Edict of Beaulieu (also known at the time as the Peace of
Monsieur) was promulgated from Beaulieu-lès-Loches on 6 May
1576 by Henry III of France, who was pressured by Alençon's
support of the
Protestant army besieging Paris that spring.
The Edict, which was negotiated by the king's brother, Monsieur—
François, duc d'Alençon, who was now made duc d'Anjou— gave
Huguenots the right of public worship for their religion, thenceforth
officially called the religion prétendue réformée ("supposed
reformed religion"), throughout France, except at Paris and at Court.
In eight parlements there were also to be established chambers, called
the mi-partis because they were composed of equal numbers of Catholics
and Huguenots; eight places de sûreté were to be given to the
Huguenots; there was to be a disclaimer of the Massacre of St.
Bartholomew, and the families which had suffered from it were to be
reinstated. These large concessions to the Huguenots and the
approbation given to their political organization led to the formation
Catholic League, which was organized by Catholics anxious to
defend their religion.
The King held a lit de justice in the
Parlement of Paris on 14 May to
subvent pending opposition in the strongly
Catholic parlement and
to ensure that the Edict was duly inscribed. In December 1576,
however, the States-General of Blois declared itself against the Edict
of Beaulieu. Thereupon the Protestants took up arms under the
leadership of Henry of Navarre, who, escaping from the Court, had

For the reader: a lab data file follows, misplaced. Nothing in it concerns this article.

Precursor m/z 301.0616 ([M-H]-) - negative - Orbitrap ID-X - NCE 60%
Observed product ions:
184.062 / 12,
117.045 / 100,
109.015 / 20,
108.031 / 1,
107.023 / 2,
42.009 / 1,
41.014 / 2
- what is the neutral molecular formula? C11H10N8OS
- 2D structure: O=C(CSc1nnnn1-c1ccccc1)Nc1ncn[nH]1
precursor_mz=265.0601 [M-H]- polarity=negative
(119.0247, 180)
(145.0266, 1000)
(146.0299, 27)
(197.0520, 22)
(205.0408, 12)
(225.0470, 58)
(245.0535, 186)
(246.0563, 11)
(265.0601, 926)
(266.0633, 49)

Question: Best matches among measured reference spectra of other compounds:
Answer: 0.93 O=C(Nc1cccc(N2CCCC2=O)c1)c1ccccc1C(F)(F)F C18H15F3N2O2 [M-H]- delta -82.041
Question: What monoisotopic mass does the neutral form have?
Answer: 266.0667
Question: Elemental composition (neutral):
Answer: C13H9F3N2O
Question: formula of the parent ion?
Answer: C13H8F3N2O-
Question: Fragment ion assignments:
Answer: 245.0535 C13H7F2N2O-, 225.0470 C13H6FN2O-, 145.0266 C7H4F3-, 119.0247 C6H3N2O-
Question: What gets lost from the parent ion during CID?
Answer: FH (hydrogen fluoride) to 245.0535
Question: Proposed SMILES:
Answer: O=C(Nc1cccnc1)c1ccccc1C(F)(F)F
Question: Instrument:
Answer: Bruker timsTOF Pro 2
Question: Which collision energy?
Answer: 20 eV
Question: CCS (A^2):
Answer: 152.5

returned to the
Calvinism which he had abjured at the time of the
Massacre of St. Bartholomew. The advantage was on the
thanks to some successes achieved by the duc d'Anjou. In September
1577, the Treaty of Bergerac, confirmed by the Edict of Poitiers, left
the Huguenots the free exercise of their religion only in the suburbs
of one town in each bailiwick (bailliage), and in those places where
it had been practiced before the outbreak of hostilities and which
they occupied at the current date.
French Wars of Religion
List of treaties
^ Beaulieu lies directly across the Indre from Loches.
^ Pierre Miquel, p. 314.
^ "...it was thought that the most important thing was to appease the
duke of Alençon, "
Jacques-Auguste de Thou
Jacques-Auguste de Thou remarked in his Histoire
universelle, based on notes he had been accumulating. "Thus his
apanage was augmented with the three richest provinces in the kingdom:
Berry, Touraine and Anjou." (Quoted by Mack P. Holt, "The King in
Parlement: The Problem of the Lit de Justice in Sixteenth-Century
France" The Historical Journal 31.3 [September 1988:507-523] p. 310).
Pierre de l'Estoile
Pierre de l'Estoile recorded in his diary "This was so odious to the
Court, that if the King had not come there in person, it would never
have been published" (Quoted Holt 1988:511).
^ According to the papal nuncio, Antonio Maria Salviati, "La corte non
voleva emologare le lettere, ma il Re in persona vi è andato..." Holt
1988, eo. loc..
Pierre Miquel, Les Guerres de religion, Fayard, 1980.
Wilkinson, Maurice, "The Wars of Religion in the Périgord", The
English Historical Review 21, No. 84., October 1906, (Oxford
This article incorporates text from a publication now in the
public domain: Herbermann, Charles, ed. (1913). "article name
Catholic Encyclopedia. New York: Robe